Jim Sinclair’s Commentary
Counselling Trump on anything that is not an answer to a question from him in public could end up with the announcement,”You are FIRED.”
I heard Yra Harris might be available for a return to the “Chairman.” The only problem is Yra would do the correct thing, not the political thing.
Yellen who unfortunately ended up the Bag Lady for the two previous Fed Chairman is trying to hand the bag off to Trump even before he is officially President. Let’s see if he how he blocks this thrust. I suspect a spin and kick.
Yellen essentially states that front running an economic resurgence and its accompanying inflationary impact is the right course of action.
I assume she is now a soothsayer or oracle, peering into the future with the wisdom of the ages. We all knew, since childhood, that “assume” means making an ASS out of U and ME.
The problem here is that such foresight hasn’t been reliable in the past. The Fed had assumed massive QE would bring about an economic rebirth……it hasn’t.
“With the U.S. close to full employment, Yellen counseled Trump and the Republican-led Congress to be cautious in loosening fiscal policy through big tax cuts and spending increases.
Some other Fed officials have said they would expect to raise interest rates faster than otherwise planned if Congress provided more fiscal stimulus to the economy.”
But, she prefers to have corporations focus on productivity growth.
What’s that? Cutting staff, encouraging automation thereby eliminating jobs and lowering costs, utilizing fewer services from purveyors, and turning away from the banks’ lending function?
“She urged the new president and lawmakers to focus their efforts on steps that would increase productivity growth, which she said has been “exceptionally slow” and which is critical to the long-term vibrancy of the economy.”
I don’t know, I’m just a simply guy. I’m not an economist. But “Productivity” appears to be related to decreasing personnel, decreasing materials used, use of less capital and energy; all having a deflationary impact on the economy.
A measure of the efficiency of a person, machine, factory, system, etc., in converting inputs into useful outputs.
Productivity is computed by dividing average output per period by the total costs incurred or resources (capital, energy, material, personnel) consumed in that period.
I’m sure her intentions are legit and reasonable on the surface, in an academic way. But we’ve been mired in an economic recession for almost ten years. Something $10 trillion in QE couldn’t reverse.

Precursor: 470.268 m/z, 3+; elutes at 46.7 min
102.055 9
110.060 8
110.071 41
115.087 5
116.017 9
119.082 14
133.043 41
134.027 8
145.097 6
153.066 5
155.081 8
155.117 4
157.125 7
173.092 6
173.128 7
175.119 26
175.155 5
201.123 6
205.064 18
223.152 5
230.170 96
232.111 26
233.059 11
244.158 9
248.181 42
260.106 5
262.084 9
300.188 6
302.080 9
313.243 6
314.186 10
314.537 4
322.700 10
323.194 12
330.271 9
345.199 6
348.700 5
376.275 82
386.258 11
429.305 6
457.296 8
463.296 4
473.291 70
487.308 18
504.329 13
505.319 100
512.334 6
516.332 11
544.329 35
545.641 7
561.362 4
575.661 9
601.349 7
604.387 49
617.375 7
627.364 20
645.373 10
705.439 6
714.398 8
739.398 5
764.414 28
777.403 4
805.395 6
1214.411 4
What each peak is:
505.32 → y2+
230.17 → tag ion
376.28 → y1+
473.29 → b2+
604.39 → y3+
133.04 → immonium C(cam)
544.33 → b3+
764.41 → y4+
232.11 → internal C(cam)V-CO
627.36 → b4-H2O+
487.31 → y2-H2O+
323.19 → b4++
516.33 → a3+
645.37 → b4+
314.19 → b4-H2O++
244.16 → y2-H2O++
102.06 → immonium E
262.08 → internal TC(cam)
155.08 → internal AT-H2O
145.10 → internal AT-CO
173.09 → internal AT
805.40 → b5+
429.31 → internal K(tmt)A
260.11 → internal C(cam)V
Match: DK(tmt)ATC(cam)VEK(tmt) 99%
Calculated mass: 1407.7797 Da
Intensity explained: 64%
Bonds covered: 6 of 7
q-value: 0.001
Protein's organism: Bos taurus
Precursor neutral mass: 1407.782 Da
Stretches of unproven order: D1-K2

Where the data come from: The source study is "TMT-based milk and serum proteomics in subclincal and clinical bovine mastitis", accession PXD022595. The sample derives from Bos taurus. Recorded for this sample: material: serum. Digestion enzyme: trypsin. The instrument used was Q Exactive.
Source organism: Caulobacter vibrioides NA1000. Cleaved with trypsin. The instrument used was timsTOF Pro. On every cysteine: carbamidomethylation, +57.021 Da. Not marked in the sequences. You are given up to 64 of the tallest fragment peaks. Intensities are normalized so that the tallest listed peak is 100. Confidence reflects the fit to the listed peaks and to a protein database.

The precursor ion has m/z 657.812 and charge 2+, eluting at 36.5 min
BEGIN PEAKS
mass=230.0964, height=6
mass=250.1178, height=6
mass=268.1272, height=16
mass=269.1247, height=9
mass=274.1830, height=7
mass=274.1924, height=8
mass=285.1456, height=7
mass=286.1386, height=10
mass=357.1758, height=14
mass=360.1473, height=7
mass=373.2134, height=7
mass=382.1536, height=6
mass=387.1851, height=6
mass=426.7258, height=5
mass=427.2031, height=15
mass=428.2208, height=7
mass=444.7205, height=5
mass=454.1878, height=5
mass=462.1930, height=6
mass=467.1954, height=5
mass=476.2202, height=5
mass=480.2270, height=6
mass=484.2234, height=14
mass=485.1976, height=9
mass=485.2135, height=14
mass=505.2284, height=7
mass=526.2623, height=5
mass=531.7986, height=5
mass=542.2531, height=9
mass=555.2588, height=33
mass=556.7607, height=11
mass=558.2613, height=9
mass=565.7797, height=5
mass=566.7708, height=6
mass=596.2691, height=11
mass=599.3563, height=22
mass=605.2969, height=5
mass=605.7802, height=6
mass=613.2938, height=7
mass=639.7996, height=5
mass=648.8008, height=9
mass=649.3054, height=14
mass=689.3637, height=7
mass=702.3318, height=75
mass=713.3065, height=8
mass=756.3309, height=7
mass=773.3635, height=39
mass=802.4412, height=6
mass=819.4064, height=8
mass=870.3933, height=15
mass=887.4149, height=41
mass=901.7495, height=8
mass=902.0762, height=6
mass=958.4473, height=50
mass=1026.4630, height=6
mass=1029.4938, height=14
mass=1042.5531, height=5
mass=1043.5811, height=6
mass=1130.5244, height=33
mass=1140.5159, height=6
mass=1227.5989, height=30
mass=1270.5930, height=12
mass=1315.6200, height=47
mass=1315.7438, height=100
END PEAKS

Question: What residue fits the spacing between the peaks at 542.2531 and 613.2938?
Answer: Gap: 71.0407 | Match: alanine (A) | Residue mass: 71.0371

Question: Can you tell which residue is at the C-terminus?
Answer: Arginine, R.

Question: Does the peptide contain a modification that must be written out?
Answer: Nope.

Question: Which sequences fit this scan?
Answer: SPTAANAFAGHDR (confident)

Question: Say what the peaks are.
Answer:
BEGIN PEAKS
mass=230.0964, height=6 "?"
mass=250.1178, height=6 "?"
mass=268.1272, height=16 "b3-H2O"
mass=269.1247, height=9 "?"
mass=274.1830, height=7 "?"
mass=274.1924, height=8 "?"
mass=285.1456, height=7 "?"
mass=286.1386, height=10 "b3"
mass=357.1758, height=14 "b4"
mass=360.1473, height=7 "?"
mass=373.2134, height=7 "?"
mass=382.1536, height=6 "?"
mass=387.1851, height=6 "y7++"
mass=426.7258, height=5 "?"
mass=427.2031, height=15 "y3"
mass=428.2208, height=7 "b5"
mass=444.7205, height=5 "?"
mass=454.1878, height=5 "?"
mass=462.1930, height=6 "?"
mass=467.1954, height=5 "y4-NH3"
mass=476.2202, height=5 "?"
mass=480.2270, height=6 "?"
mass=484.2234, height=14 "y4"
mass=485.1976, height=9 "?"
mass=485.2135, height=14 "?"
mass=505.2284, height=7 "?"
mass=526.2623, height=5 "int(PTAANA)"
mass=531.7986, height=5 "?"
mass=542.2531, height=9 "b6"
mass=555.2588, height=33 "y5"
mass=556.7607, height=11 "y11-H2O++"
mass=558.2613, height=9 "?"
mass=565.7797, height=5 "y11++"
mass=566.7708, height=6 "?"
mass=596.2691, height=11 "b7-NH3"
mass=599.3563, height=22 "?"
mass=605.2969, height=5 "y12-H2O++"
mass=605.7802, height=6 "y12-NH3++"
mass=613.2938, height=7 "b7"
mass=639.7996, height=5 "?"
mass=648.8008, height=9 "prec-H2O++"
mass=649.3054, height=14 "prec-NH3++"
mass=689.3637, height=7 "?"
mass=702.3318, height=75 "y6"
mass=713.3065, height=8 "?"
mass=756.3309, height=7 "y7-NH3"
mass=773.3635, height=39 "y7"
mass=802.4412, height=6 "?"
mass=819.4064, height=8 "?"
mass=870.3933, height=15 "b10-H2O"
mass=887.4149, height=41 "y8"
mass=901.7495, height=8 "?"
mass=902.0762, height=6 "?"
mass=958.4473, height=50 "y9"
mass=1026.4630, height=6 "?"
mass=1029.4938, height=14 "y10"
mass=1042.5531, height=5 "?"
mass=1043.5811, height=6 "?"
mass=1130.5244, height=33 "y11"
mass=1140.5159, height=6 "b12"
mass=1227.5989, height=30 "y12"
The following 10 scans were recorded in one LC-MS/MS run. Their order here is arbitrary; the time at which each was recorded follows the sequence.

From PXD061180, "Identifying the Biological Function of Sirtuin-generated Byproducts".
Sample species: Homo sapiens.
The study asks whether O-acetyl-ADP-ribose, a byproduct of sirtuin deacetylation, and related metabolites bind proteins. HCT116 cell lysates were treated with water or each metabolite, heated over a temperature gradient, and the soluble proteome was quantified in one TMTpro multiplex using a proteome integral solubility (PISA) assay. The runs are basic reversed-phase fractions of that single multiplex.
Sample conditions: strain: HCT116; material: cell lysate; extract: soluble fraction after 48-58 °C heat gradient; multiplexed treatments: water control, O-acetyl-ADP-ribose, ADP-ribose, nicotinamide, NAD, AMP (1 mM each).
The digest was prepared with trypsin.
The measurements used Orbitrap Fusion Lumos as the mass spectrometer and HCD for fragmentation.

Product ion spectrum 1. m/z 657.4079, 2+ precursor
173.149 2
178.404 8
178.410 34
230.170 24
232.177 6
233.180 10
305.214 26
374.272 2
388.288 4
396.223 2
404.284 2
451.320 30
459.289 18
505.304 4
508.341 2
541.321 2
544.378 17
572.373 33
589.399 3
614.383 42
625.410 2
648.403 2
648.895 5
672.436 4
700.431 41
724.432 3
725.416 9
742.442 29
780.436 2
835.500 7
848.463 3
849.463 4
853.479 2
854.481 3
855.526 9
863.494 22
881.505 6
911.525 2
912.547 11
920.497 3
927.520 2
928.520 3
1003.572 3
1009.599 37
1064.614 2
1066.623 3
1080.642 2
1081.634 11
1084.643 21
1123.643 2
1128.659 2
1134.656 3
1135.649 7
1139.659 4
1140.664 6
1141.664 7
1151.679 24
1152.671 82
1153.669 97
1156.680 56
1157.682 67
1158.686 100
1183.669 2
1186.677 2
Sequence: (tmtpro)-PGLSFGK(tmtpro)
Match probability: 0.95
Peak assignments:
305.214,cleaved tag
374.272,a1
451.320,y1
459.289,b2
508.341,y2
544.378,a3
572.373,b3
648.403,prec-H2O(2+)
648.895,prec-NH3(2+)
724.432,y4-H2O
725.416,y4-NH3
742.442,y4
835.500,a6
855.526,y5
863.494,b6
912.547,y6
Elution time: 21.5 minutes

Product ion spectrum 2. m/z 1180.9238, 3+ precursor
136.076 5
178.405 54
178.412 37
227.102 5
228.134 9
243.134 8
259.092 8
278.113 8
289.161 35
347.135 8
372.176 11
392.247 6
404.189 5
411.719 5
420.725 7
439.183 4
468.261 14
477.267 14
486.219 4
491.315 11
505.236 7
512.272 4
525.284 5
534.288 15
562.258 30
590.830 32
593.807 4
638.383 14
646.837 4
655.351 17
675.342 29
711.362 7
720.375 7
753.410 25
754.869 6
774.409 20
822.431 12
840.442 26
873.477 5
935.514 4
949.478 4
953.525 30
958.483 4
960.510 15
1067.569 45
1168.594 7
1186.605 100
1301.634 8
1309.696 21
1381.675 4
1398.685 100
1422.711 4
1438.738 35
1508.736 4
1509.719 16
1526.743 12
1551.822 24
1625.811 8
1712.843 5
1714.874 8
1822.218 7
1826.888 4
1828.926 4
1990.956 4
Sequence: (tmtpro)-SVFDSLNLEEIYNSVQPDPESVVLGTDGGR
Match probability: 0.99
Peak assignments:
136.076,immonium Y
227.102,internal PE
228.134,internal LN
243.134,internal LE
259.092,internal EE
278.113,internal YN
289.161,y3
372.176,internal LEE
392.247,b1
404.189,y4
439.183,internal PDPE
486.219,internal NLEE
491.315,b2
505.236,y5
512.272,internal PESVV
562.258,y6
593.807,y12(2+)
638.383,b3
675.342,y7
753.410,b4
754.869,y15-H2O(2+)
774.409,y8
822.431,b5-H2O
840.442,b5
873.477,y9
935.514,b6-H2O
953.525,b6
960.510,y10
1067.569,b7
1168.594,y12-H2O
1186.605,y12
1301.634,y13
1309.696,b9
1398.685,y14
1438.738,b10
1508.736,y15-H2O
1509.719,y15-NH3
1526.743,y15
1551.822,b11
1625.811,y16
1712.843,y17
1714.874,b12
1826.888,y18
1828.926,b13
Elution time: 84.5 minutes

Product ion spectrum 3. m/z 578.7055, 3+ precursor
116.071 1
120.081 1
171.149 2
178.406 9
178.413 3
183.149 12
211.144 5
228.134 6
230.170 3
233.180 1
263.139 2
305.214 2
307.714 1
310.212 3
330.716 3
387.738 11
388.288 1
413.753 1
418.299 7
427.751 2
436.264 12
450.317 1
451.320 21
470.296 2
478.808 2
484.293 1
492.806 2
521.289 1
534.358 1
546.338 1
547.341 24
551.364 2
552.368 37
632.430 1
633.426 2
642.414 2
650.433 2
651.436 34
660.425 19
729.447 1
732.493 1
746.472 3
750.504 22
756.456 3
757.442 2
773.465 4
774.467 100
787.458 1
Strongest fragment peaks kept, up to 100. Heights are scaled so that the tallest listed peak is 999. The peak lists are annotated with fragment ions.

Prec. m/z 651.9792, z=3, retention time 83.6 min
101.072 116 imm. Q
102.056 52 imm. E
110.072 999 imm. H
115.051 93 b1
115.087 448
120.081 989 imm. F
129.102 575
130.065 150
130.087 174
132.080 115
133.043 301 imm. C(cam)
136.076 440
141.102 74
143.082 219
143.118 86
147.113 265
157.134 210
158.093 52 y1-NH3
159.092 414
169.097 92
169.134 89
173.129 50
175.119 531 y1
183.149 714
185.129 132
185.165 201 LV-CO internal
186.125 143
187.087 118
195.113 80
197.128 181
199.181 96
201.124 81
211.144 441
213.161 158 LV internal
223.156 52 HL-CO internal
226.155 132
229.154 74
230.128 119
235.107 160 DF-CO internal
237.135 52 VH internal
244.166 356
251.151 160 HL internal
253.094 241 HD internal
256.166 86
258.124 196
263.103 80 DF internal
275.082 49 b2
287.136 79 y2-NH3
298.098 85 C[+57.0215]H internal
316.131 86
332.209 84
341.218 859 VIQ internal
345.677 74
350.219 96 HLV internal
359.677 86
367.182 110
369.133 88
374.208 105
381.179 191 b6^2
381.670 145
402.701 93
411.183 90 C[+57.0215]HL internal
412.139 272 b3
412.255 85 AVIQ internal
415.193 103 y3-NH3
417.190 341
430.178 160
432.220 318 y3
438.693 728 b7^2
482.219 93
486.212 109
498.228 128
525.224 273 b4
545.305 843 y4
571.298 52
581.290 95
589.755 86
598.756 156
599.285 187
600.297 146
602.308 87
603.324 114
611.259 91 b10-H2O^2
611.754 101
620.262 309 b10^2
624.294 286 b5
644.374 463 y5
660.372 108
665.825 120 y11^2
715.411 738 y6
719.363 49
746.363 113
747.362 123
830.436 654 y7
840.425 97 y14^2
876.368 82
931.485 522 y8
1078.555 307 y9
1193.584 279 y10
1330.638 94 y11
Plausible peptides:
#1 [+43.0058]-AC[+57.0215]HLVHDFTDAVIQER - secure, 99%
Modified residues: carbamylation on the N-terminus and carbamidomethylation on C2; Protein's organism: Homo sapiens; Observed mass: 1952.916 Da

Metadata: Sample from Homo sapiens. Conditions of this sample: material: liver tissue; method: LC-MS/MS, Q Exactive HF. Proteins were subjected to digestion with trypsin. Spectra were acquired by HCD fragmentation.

Now that we may get a slight and in my opinion, temporary, blip in economic indicators, she tightens the screws.
Give the economy a fighting chance for survival before starving it off at the get go.
CIGA Wolfgang Rech
Yellen Signals Fed Won’t Be Cowed After Trump’s Election Victory
November 17, 2016
Federal Reserve Chair Janet Yellen signaled that the central bank wasn’t about to roll over in the face of Donald Trump’s surprise election victory last week.
She told lawmakers on Thursday that she intends to stay in the job until her term expires in January 2018 while extolling the virtues of the Fed’s independence from political interference.
She also defended financial regulations that the president-elect has attacked and cautioned both him and Congress against providing the economy with too much of a budgetary boost at a time when the Fed was already on course to raise interest rates.
Jim Sinclair’s Commentary
Compliments of GG at Silver Arrow partners
Italy’s Crisis Turns into a Multi-Headed Hydra
November 20, 2016
Bank stocks have surged just about everywhere since Trump’s election, with one exception: Italy. In the last month only one large Italian bank has seen its shares rise, and that’s the 500-year old bank at the center of Italy’s banking crisis, Monte dei Paschi di Siena, whose nearly worthless shares jumped to €0.24.
All the Wrong Signals
Shares of Italy’s other large banks have suffered heavy losses. Over the past week alone, shares of Italy’s largest bank, Unicredit, plunged 15%, as did the shares of Banca Popular and UBI Banca. Shares of Italy’s second largest bank, Intesa Sanpaolo, fell just under 10%.
The recent losses compound what’s been a miserable year for Italy’s banking stocks. The best performing stock is the investment bank Mediobanca, which is down a mere 24% for 2016. During the same period, Unicredit has shed over 60%, UBI Banca 65%, Banco Popolare 80%, and Monte dei Paschi 85%.